Mr Ameerali Abdeali, President of MKAC and Honorary Secretary of the IRO (see below) offering dates to Sister Geraldine Tan, FDCC, at the interreligious gathering to participate in ‘iftar’. Photo by Joyce Gan
RAMADAN COMMEMORATES THE revelation of the Quran to Prophet Mohammed. It takes place in the ninth month of the Muslim lunar calendar and this is determined by astronomical calculations. An Islamic calendar is produced by Majlis Ugama Islam Singapura (MUIS) in Singapore. This year, Ramadan will run from Aug 22 to Sep 19.
During Ramadan, Muslims are obligated to abstain from food, drink, sex, cigarettes and impure thoughts from sunrise to sunset. Hence, a Muslim usually awakes before the sun rises for a light meal before his morning prayers; the rest of the day is spent without food and water.
At the end of the day, Muslims break fast (Iftar) by eating a date, as the Prophet Mohammed is believed to have done. But this is not a religious practice. Rather, there is a practical reason for breaking fast with a date – the body needs sugar after being without food for some time.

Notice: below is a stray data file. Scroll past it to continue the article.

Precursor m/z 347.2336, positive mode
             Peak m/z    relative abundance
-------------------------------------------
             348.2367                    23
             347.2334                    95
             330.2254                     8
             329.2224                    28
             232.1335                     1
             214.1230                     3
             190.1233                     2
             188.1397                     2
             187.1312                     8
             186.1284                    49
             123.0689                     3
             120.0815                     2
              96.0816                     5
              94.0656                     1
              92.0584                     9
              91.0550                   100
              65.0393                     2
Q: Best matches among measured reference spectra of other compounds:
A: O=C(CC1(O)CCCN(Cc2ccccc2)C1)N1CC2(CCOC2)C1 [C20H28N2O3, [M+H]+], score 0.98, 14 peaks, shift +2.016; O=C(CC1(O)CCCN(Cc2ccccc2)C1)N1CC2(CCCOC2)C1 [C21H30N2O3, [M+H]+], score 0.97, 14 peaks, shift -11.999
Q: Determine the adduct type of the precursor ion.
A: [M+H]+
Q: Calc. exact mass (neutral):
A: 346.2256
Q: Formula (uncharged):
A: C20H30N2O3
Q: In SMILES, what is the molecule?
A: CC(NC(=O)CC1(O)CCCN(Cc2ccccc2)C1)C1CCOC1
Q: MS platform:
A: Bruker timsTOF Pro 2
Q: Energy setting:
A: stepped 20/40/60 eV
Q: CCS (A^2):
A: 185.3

Breaking of fast can be done at home, at mosques or at void decks of apartments.
Muslims consider the practice of fasting a spiritual exercise. By fasting, they are able to experience the struggle, misery and suffering of the poor, and to form a solidarity with them. Still, it is not meant to be an occasion for unhappiness, but to be celebrated with joy.
Muslims are also encouraged to use this time of fasting to purify themselves and to concentrate on the Islamic teachings. The Ramadan experience would also encourage Muslims to appreciate God’s gifts of food and water more.
All Muslims from the age of 12 are expected to fast. Exceptions are made for those whose health may be at risk from fasting, for the very old, and pregnant women. Travellers and women who are menstruating are allowed to fast at a later date.
Ramadan ends with Iid Al-Fitri (Hari Raya Puasa), when Muslims celebrate by praying in mosques in the morning, before visiting their elders, relatives and friends.
By Joyce Gan